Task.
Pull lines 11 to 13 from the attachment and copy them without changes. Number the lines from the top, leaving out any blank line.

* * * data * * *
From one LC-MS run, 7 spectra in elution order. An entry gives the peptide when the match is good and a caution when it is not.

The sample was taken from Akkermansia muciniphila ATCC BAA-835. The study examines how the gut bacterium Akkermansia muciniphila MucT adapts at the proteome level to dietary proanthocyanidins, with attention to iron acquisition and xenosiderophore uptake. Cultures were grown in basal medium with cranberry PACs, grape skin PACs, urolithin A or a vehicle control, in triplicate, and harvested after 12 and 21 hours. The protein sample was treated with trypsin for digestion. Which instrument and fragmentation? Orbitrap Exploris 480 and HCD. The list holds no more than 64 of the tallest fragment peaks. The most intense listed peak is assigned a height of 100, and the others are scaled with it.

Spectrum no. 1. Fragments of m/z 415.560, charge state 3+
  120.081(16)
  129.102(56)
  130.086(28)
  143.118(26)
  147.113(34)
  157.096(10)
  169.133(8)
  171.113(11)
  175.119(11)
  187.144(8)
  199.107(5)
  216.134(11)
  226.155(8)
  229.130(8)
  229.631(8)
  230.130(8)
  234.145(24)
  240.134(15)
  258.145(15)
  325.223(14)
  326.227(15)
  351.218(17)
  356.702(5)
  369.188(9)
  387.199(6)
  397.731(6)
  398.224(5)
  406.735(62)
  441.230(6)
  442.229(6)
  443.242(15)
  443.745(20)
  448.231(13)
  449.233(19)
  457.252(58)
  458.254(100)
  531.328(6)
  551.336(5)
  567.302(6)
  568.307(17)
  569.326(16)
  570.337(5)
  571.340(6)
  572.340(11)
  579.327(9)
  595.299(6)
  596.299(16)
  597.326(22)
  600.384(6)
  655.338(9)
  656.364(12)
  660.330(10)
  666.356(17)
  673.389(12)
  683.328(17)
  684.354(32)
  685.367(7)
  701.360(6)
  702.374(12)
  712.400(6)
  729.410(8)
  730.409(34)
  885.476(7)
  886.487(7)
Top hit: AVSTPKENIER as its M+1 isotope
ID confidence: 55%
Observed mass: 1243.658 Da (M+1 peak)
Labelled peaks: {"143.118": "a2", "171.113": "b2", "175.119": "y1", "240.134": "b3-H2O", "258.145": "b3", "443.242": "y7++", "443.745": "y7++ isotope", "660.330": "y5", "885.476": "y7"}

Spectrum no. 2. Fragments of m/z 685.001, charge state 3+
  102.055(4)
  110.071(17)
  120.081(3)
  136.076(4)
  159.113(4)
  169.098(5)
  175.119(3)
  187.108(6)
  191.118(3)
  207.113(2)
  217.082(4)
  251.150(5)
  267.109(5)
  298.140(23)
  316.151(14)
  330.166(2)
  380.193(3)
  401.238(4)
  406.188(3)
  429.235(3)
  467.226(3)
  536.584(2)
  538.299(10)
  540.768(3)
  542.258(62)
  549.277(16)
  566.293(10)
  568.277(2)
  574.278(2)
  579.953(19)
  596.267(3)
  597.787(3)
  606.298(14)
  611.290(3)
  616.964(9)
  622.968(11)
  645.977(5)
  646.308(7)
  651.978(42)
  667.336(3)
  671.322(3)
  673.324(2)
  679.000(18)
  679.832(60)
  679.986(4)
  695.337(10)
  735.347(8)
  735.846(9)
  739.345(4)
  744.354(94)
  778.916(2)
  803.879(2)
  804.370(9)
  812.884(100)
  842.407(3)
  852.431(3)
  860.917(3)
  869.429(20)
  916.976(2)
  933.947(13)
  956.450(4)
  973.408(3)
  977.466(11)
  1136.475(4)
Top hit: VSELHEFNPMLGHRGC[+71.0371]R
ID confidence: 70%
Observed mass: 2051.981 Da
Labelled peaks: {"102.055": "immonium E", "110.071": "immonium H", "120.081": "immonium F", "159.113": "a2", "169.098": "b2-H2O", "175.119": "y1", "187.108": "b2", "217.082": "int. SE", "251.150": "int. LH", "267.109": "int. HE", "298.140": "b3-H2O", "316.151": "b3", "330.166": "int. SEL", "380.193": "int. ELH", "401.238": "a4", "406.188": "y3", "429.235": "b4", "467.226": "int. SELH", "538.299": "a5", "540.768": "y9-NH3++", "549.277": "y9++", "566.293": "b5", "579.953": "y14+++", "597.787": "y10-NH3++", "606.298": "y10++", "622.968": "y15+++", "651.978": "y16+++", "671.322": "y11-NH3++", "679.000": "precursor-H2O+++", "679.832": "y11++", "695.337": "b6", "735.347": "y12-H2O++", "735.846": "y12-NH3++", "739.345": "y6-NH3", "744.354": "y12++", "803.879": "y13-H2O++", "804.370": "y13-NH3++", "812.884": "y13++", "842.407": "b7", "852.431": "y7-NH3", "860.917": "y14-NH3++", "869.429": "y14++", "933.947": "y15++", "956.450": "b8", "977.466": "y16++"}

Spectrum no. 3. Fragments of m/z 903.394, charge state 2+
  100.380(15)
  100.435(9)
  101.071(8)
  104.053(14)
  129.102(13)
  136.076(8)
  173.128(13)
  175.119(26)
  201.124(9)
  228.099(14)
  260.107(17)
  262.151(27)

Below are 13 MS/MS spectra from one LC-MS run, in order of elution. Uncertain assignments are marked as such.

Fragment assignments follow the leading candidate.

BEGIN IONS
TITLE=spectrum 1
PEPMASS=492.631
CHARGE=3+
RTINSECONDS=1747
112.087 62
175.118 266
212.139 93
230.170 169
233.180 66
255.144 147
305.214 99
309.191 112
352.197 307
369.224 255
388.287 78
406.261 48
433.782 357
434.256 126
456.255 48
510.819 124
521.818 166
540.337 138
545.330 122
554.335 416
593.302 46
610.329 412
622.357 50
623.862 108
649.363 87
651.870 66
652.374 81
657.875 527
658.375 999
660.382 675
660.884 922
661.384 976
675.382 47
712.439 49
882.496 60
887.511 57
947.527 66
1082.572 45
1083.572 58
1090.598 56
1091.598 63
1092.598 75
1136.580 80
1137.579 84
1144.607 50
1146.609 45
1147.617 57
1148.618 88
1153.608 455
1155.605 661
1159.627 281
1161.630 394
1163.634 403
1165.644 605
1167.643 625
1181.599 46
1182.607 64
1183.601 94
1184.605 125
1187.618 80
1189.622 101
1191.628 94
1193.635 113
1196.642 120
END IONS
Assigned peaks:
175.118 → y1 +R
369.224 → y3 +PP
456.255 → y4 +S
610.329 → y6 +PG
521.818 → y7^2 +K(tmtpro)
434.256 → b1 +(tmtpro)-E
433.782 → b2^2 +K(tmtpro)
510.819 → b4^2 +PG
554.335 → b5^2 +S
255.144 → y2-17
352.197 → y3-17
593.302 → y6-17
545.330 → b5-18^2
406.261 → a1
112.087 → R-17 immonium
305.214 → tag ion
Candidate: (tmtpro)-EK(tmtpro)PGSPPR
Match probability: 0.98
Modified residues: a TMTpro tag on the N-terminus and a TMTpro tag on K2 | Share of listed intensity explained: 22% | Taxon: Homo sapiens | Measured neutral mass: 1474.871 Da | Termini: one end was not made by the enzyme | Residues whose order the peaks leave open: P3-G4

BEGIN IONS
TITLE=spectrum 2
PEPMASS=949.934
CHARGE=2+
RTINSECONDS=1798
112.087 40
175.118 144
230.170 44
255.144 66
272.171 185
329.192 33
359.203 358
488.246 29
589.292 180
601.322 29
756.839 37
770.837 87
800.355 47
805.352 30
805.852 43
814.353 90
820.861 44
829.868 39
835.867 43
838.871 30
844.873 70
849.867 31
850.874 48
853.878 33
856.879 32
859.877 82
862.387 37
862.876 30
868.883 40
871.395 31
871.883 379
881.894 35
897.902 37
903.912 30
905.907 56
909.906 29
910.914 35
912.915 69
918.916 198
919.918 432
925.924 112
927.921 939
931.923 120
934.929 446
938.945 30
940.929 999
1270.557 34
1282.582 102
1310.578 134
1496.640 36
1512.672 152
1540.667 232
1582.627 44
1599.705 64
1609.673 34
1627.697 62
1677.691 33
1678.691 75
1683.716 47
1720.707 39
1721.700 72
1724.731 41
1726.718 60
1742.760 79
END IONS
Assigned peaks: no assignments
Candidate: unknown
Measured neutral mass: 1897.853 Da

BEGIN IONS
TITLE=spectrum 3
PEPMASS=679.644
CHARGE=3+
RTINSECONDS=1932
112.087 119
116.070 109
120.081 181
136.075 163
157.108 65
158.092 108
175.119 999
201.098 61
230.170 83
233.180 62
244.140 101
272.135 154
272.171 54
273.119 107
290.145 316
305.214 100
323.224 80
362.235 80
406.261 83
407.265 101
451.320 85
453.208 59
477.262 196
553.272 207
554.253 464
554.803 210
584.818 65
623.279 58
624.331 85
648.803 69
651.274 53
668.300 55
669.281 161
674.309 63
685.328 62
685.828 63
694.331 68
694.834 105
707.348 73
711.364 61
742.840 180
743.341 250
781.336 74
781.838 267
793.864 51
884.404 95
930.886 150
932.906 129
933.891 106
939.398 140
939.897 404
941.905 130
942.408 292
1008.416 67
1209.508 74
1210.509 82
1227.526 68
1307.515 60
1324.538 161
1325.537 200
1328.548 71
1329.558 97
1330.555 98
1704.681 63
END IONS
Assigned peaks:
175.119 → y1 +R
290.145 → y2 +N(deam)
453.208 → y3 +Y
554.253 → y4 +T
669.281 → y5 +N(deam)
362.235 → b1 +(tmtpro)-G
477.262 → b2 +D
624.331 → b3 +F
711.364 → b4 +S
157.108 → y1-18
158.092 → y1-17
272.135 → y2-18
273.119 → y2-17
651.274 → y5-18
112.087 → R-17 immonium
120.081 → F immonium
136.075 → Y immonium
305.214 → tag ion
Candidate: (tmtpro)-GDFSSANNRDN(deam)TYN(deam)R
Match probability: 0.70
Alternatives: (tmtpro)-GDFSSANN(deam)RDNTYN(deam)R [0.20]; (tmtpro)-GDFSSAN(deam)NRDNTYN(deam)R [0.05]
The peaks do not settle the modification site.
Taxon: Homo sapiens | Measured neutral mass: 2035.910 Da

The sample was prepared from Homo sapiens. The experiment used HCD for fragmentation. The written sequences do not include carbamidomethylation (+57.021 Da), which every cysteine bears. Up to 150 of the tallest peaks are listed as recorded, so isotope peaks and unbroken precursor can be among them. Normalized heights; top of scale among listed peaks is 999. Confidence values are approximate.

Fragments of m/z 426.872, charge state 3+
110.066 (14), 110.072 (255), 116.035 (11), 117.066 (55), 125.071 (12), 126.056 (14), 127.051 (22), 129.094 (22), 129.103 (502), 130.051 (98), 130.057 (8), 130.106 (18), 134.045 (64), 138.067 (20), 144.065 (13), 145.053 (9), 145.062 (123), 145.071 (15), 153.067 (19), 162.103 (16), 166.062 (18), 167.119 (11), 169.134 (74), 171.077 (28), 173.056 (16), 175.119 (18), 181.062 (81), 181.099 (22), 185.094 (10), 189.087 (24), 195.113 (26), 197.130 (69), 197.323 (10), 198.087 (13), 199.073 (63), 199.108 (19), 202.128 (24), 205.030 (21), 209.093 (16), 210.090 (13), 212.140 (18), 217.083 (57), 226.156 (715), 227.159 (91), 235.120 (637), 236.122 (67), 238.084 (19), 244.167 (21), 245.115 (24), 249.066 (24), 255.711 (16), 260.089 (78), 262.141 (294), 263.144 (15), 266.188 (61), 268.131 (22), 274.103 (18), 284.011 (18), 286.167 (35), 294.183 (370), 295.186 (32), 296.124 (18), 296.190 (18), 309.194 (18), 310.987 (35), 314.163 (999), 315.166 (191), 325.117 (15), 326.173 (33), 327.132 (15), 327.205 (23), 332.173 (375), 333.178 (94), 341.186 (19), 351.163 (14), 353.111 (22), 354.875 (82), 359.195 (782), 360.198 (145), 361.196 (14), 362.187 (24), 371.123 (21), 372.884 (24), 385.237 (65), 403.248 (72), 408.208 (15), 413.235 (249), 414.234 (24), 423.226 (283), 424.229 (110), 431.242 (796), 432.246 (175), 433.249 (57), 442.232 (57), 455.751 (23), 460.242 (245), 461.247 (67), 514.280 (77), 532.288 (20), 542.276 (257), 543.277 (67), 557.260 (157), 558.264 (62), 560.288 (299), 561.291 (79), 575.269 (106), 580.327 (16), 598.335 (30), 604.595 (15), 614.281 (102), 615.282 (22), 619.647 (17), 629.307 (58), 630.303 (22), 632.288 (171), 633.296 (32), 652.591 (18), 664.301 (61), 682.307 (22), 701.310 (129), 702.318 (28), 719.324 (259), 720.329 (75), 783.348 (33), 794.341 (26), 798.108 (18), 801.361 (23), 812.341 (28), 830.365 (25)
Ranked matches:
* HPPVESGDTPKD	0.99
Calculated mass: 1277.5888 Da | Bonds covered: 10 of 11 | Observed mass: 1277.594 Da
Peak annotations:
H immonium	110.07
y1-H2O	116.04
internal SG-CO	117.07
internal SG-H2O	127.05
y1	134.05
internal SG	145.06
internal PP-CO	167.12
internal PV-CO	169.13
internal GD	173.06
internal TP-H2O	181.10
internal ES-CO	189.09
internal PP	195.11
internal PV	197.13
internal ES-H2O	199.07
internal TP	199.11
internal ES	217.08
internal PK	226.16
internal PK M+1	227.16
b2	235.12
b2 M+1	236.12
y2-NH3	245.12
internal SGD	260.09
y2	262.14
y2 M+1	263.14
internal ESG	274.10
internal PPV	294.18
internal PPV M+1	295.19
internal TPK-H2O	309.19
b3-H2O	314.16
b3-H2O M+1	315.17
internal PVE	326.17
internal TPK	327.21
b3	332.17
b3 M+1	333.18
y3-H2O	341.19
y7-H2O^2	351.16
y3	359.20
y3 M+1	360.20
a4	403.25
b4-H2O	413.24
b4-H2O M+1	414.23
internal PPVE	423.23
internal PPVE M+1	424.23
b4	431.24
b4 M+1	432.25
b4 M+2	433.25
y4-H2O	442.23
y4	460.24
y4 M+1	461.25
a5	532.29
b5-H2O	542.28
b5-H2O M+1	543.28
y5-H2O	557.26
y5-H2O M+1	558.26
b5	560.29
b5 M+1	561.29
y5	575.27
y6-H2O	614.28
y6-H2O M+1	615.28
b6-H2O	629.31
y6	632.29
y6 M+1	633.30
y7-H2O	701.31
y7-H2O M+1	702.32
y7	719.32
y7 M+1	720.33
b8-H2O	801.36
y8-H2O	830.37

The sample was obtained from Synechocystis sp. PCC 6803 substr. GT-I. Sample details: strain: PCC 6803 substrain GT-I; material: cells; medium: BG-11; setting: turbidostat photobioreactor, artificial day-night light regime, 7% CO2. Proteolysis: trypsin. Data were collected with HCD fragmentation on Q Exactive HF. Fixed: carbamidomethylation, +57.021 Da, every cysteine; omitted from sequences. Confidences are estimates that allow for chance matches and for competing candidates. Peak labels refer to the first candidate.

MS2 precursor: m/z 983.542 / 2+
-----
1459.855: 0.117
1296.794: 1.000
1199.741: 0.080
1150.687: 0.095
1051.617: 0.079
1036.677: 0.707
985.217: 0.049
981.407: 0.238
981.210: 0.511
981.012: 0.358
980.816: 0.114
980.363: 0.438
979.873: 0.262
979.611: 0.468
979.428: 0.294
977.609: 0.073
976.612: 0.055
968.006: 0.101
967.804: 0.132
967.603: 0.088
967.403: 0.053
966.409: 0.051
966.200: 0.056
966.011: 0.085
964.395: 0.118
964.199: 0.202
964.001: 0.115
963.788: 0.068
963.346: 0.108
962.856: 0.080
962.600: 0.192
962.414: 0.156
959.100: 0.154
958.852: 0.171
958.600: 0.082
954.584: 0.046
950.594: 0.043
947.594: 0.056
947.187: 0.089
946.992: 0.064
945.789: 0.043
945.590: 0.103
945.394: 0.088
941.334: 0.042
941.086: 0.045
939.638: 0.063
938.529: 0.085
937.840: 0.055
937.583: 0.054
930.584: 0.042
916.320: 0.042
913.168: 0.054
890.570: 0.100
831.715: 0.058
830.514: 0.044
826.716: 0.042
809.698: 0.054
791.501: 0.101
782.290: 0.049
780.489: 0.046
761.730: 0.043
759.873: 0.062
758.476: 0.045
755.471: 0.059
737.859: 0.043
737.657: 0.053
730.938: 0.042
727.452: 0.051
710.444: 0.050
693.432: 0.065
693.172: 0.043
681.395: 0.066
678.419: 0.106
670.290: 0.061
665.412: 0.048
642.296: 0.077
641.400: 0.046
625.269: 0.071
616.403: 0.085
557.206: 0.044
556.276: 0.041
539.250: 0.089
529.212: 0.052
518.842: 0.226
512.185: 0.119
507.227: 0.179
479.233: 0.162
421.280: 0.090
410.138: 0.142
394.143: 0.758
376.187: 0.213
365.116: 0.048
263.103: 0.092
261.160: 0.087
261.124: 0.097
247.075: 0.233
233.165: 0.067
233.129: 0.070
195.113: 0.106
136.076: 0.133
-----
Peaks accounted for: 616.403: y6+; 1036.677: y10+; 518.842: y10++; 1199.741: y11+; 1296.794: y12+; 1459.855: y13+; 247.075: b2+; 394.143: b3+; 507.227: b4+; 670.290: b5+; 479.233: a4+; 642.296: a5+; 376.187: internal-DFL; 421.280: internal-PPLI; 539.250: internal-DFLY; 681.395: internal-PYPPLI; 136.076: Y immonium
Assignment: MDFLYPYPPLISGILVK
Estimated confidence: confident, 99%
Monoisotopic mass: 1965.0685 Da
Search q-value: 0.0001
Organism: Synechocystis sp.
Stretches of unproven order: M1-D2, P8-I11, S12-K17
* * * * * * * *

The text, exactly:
  171.113(11)
  175.119(11)
  187.144(8)